The fifth mysterious roommate showed up in our apartment, and she's Egyptian (well, American Egyptian, but she's got family here). Now we've got a full house, but I'll be gone soon, although Sherine is really great! She knows all sorts of great restaurants and hotspots for us to hang out at. First, before I could have any fun, I had to take an Arabic placement exam for the ALI program. The ALI office finally decided to reveal themselves to us, although it was generally unruly and an extremely difficult test. I'm praying for good results tomorrow! After that, we wandered into the Egyptian Museum gardens, and my friend and I, Tanya, had alot of fun laughing at the tourists. Honestly, if any of you come to Egypt or the Middle East, don't dress sluttily, provocatively, or otherwise inappropriately. This means no tank tops or shorts. Yes, I know the temps are over 100 F, but just sweat it out, we do! By the end of the day, you will relish that shower, let me tell you. After wandering the museum, we took a cab to the mohendiseen neighborhood and visited a salon there. I had my arms 'sweeted', basically, waxed, but with this sugary, sticky, lemony substance that pulls hair out. A little painful, but I love the results! I also got a pedicure, and the total cost of my visit, with tip, was less than 10 dollars. Definitely not breaking the bank, mom!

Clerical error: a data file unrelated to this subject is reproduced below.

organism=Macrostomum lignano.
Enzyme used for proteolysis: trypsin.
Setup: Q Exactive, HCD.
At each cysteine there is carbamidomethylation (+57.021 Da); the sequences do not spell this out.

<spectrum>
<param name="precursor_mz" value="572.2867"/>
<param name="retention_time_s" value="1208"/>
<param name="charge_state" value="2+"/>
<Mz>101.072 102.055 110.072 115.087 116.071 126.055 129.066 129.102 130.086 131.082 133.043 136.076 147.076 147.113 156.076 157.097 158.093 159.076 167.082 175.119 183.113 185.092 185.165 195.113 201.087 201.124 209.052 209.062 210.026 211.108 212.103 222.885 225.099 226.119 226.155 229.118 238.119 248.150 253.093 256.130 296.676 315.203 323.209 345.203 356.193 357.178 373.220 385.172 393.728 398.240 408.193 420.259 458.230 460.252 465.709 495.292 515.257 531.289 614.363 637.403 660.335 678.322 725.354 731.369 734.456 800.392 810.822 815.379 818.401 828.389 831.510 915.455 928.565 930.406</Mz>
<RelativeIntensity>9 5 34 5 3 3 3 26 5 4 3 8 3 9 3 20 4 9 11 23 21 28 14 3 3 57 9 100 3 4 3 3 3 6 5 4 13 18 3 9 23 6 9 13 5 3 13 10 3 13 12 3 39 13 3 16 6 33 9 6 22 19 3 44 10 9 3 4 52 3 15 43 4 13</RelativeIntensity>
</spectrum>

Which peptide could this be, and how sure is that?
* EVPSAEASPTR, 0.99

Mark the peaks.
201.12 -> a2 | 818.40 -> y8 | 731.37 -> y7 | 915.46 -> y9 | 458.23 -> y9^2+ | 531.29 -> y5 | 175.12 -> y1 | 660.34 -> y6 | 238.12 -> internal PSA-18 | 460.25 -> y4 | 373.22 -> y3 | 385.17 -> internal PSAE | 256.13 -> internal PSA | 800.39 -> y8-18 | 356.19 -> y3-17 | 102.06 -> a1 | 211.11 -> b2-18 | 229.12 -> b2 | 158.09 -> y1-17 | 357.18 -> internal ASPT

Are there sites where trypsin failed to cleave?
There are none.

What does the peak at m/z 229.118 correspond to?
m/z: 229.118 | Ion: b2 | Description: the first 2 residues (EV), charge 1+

After that, we visited Khan El-Khalil and just wandered the streets. You have no idea how many people can fit into one small alley until you have traversed these streets. Not the touristy area, but the stalls where Egpytians buy clothing and other goods. Wall to wall, elbow to elbow people, as far as the eye can stretch! Overwhelming, but amusing, and surprisingly safe! Other than those always appreciated hisses, catcalls, "Hey babe", and other lines, I felt pretty comfortable. One thing that amazes me-I see fully veiled women walking down the street, and then see them stop and paw through extremely hideous tight piles of men's underwear or barter over lingerie that I would not find in the U.S. I mean, these things are risque little teddies and bras that can really serve only one purpose, and it's not functionality. Anyway, I came back from that a sweatball, and ran into my roommates leaving for a resturant on the Nile, and I couldn't pass that up, so we went to a boat on the Nile, Nile City, and dined in a very nice Egpytian restaurant. We had a bit of trouble coordinating the cabs to drop us off at the right spot, but fate was with us, and we ended up happily dining in another charming place! I was such a tourist, whipping out the tripod for my camera and snapping a few nice photos. Cairo traffic always makes me laugh. Back home, we obey traffic laws and walk signals, but here, these things don't exist. We simply cross into the street amid honking cars and pray the drivers don't hate Americans;-) Seriously, though, it is like a scene from a movie where the star darts out into oncoming traffic and barely makes it across, but it's like this everyday! Tanya had it right, it's just like frogger! Honestly, though, everyone will stop for you, they may honk and act angry, but they'll stop.